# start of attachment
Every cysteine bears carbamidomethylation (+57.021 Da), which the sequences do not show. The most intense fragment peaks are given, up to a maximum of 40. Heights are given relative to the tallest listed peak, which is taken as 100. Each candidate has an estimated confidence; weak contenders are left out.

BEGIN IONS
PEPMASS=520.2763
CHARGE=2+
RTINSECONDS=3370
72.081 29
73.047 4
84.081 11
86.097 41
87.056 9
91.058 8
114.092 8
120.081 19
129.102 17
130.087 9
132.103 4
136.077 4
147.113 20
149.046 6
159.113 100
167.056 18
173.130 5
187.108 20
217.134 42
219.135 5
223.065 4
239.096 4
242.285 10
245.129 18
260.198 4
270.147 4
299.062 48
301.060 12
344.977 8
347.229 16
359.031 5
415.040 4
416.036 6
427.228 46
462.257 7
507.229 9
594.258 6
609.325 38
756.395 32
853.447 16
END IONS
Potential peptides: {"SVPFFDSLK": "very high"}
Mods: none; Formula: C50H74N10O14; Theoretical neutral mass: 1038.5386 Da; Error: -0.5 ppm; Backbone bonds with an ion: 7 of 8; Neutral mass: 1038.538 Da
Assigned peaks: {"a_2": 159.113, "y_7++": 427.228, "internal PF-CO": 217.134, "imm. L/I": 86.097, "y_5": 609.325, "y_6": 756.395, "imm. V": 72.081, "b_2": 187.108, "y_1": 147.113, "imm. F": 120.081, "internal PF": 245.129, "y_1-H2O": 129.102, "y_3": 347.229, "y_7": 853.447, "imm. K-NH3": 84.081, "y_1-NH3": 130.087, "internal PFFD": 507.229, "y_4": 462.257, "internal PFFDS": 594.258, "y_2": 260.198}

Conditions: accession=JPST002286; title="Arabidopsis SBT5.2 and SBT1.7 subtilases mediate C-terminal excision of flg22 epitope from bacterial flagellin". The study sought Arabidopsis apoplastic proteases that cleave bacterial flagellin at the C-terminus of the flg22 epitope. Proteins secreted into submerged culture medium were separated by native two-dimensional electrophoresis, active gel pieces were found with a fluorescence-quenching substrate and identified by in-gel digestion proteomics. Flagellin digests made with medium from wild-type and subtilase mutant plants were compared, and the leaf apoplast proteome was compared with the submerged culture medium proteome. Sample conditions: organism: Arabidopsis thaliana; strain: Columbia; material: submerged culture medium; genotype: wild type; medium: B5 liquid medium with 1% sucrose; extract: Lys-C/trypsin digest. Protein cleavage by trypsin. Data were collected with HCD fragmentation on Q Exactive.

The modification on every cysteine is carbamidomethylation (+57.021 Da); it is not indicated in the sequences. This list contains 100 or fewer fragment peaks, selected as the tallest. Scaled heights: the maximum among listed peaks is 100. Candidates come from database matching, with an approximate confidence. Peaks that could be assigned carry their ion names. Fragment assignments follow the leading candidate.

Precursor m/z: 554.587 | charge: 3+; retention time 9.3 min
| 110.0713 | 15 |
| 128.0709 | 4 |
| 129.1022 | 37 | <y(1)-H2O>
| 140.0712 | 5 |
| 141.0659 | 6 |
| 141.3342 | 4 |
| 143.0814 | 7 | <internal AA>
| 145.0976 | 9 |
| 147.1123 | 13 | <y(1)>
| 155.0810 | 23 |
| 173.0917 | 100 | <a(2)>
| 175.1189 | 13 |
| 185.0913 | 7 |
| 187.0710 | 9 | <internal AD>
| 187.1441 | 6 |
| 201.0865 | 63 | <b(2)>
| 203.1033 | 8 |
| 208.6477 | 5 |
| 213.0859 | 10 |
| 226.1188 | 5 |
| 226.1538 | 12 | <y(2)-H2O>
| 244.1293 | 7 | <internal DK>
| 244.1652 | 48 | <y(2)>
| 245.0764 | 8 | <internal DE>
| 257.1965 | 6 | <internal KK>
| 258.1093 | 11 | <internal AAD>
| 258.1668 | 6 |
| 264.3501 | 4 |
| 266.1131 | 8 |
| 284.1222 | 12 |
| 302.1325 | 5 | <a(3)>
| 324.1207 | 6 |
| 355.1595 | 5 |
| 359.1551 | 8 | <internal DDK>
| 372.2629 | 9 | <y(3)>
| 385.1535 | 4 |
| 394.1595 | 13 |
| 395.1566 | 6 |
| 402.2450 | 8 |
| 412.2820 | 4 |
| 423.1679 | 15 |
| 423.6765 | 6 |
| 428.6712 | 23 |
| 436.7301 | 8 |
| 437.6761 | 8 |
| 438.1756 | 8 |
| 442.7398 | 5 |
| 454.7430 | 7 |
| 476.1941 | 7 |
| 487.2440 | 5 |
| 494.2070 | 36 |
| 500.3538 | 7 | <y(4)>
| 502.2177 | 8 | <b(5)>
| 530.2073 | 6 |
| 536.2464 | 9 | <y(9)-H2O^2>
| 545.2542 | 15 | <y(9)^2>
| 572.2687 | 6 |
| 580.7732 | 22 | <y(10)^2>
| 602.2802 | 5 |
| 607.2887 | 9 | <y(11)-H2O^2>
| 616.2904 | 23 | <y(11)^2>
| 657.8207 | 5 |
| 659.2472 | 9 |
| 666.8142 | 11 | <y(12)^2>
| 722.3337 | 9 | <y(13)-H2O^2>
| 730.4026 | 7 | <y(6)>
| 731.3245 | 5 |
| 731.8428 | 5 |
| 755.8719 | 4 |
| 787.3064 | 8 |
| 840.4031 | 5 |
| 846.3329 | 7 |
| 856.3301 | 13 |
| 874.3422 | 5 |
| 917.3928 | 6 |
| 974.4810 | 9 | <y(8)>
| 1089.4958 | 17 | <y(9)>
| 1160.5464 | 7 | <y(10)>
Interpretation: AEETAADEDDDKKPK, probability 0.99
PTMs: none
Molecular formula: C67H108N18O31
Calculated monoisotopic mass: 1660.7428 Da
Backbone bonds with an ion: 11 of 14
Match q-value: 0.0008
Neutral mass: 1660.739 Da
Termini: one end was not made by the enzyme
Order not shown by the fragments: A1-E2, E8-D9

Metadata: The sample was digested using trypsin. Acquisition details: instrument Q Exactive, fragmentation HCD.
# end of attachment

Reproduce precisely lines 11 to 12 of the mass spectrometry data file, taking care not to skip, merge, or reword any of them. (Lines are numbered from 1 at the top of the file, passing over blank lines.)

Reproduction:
91.058 8
114.092 8